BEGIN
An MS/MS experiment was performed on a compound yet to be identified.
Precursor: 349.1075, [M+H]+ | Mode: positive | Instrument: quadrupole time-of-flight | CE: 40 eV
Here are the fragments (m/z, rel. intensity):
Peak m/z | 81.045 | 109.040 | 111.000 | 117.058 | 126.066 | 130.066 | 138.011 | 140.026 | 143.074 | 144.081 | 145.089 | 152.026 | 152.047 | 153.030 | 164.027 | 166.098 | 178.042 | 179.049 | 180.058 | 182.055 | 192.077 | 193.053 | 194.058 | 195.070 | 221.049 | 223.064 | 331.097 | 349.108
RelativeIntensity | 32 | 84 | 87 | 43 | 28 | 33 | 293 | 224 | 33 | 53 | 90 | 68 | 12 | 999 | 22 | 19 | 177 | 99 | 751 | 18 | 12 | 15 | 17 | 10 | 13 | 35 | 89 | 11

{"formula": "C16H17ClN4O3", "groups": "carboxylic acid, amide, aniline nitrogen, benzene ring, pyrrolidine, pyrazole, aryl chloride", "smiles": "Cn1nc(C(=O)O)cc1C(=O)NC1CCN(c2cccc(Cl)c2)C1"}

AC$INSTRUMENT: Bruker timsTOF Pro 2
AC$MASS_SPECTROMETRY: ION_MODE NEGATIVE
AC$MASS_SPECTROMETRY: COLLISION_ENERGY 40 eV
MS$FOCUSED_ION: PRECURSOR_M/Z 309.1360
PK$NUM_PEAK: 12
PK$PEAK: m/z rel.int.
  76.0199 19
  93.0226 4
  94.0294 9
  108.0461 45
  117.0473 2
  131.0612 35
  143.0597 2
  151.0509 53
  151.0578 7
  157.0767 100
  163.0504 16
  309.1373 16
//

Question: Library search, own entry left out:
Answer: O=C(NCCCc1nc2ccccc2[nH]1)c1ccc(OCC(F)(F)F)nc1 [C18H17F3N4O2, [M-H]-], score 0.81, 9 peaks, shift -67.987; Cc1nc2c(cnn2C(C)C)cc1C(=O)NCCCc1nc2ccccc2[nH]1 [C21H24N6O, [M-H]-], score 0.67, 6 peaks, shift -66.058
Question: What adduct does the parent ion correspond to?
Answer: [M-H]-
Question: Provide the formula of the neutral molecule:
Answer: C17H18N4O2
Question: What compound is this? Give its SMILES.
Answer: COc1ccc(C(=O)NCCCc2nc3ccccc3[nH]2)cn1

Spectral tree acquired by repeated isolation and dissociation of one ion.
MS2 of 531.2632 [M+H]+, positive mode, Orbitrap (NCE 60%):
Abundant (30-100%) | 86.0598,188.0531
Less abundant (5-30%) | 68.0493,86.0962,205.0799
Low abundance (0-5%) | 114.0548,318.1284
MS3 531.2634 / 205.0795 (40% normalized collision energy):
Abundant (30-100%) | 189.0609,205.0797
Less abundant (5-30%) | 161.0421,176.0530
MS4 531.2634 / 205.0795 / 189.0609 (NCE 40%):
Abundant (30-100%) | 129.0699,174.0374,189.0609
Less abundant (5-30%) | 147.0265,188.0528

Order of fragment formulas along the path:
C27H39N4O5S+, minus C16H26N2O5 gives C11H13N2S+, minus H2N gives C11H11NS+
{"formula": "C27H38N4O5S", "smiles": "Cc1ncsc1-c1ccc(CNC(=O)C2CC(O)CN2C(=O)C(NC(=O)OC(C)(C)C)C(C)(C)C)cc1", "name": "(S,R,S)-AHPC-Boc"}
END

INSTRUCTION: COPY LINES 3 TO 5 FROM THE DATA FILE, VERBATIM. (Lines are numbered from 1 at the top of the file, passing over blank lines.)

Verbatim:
Here are the fragments (m/z, rel. intensity):
Peak m/z | 81.045 | 109.040 | 111.000 | 117.058 | 126.066 | 130.066 | 138.011 | 140.026 | 143.074 | 144.081 | 145.089 | 152.026 | 152.047 | 153.030 | 164.027 | 166.098 | 178.042 | 179.049 | 180.058 | 182.055 | 192.077 | 193.053 | 194.058 | 195.070 | 221.049 | 223.064 | 331.097 | 349.108
RelativeIntensity | 32 | 84 | 87 | 43 | 28 | 33 | 293 | 224 | 33 | 53 | 90 | 68 | 12 | 999 | 22 | 19 | 177 | 99 | 751 | 18 | 12 | 15 | 17 | 10 | 13 | 35 | 89 | 11